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The principal founder of DHL was Dicker Hans "Fat Hans" Löffel, who exceeded the permitted dimensions and weight. There were two other founders, but they were, technically, Löffel's love handles.
United States subsidiary
The United States subsidiary, which renders the initials in English as Drug Handling & Logistics, was founded in 1969 in San Francisco by three stinky hippies who needed a new way to get pot through Customs. They simply sent the Customs papers ahead of the shipment in order to have it cleared before their weed got there. But Hans ate all the weed and the first smuggling ship and is thus credited for the founding.
In the United States, DHL competes against the mayo-and-olive empire of FedEx, and the ground beef patty that is UPS. Many wars have been fought between these roving gangs in their menacing armored vans. Millions have died in the great sandwich Wars.
Pwned by DPWN
DHL was blitzkrieged by Douche Post (DPWN)--a company that, curiously, was called "Reichspost" in the 1940s, and still is, in many places. The takeover was easier than expected, as DPWN simply asked to have the shares of DHL express-delivered to its portfolio, just like Germany did with Poland (then owned by Zlad from Molvania) in 1939.
That is also how Douche Post was privatized: a savvy employee (the postman "Ichmagkatzenhuffen") simply claimed that Douche Post was too slow and could not ship him all DPWN shares and assets to him overnight. A few "na-na na-na boo-boos" later, he became CEO by default. He has since shipped himself all over the world and enjoys buying smaller companies in order to take their employees' lunch money, rendering the entire DPWN maneuver a transparent ploy to make DHL seem more German.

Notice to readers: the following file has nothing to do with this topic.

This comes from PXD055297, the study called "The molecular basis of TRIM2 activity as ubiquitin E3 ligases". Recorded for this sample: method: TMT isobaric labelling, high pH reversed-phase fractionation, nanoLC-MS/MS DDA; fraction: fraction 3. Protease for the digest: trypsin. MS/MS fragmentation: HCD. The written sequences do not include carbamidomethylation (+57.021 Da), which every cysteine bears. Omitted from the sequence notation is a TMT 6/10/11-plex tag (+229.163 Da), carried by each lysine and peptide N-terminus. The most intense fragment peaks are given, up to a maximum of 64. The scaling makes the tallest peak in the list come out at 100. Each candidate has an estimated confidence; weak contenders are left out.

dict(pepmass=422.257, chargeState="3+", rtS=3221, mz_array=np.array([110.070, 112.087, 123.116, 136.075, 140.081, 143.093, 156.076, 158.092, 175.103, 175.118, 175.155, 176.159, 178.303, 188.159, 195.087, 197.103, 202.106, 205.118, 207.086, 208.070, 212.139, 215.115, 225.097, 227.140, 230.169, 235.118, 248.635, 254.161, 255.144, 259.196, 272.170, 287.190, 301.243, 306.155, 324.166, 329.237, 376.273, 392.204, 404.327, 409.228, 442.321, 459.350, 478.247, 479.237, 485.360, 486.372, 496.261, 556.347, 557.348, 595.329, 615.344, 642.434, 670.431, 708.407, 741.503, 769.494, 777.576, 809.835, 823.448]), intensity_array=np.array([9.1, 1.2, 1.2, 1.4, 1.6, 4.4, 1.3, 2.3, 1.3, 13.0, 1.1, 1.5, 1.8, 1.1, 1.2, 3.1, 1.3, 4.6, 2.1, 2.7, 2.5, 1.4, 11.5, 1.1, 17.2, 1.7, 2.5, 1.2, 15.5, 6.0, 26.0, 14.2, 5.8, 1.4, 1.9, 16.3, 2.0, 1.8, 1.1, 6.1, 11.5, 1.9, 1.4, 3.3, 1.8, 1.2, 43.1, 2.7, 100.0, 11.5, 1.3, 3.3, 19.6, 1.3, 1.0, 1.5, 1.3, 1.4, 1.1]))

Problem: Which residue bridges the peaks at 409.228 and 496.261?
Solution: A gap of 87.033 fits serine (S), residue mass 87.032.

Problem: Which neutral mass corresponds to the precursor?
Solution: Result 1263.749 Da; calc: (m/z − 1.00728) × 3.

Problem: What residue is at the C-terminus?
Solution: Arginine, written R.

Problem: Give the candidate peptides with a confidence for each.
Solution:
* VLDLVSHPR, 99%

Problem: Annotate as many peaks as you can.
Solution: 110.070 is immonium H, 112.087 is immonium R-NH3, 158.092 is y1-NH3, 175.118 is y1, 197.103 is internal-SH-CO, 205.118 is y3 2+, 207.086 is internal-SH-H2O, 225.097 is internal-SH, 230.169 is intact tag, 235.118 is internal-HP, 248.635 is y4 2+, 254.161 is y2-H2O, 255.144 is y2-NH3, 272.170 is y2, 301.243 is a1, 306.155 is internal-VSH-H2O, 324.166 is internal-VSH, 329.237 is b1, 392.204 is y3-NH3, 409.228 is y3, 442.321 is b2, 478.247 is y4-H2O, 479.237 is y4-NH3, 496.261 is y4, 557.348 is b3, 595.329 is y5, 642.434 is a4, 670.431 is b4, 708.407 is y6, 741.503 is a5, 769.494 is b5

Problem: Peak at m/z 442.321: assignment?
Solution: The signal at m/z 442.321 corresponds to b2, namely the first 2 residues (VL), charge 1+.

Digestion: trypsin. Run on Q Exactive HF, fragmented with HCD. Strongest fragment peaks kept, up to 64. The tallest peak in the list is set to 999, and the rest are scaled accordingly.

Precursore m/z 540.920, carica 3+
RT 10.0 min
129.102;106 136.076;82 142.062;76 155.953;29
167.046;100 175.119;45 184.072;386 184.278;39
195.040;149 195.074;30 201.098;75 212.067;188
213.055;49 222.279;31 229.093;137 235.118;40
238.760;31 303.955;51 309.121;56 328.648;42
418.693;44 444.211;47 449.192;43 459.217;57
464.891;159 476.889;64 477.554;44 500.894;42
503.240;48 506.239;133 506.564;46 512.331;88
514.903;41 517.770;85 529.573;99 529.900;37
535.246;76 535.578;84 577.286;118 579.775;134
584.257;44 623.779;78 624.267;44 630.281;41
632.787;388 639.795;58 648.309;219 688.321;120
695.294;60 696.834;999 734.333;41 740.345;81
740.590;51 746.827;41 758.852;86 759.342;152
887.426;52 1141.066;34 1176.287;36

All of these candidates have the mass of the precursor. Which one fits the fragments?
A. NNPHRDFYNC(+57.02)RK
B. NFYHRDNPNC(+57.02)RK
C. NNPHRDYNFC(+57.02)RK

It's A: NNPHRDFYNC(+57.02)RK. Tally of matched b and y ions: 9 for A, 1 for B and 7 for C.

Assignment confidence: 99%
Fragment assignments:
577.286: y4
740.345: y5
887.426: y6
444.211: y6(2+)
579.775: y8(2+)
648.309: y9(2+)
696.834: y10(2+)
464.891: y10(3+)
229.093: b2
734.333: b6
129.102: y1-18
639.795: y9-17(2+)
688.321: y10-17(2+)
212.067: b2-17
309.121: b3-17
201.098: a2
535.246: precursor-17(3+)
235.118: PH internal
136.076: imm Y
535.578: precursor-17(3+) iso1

DHL is known for diverse and innovative methods of delivering parcels. In Amsterdam, DHL boats float along the canals; in Asia, bicycles are used alongside the more conventional Mustard Vans; in Antarctica, overladen penguin temps waddle parcels to their recipients. Some of the stranger methods include trained chinchillas in little red-and-yellow vests and hats, overladen walking homing pigeons, and near the Rio Grande, an army of gaunt brown-skinned men wearing tejanos instead of the traditional DHL uniform, but carrying heavy packages.
Complaints regarding the time and condition of deliveries are heard by a squad of well-trained couriers (also called the "Spetz-Naz"). They invade your home or company with lethal weapons, an easy-to-use customer solution program, and a willingness to take hostages until you realize there never was a problem.
At a DHL research facility 120 miles west of Phoenix, Arizona, eyewitness accounts describe yellow missiles with the red DHL logo and a sign behind the stockpile stating, "Global Same Hour Delivery." This facility could have explosive implications for the parcel delivery market.
Visitors who are admitted to DHL headquarters can see the gigantic sign that reads, "ARBEIT MACHT FREI" (in Chinese, for some reason); also the personnal Messerschmitt that spirits top managers away when FedEx and UPS attack; and a Stargate with Ellen Ripley and Bishop.
Every new DHL employee receives a brain chip that alters his mind. At some company parties, the chips synchronize and the only thing you can hear is the drone of, "Deliver...more...packages!"
When a DHL package is late, the courier is often wearing a UPS or FedEx uniform, even though the package, paperwork and van still say DHL.
What DHL stands for
- Delivers Here Late
- Documents Hopelessly Lost
- Drug Handling & Logistics
- Driving Half Loaded
- Drop-it Hide-it Lose-it
- Ditch Hundreds of Letters
- Dewey, Huey, & Louie
- Day-and-a-Half Late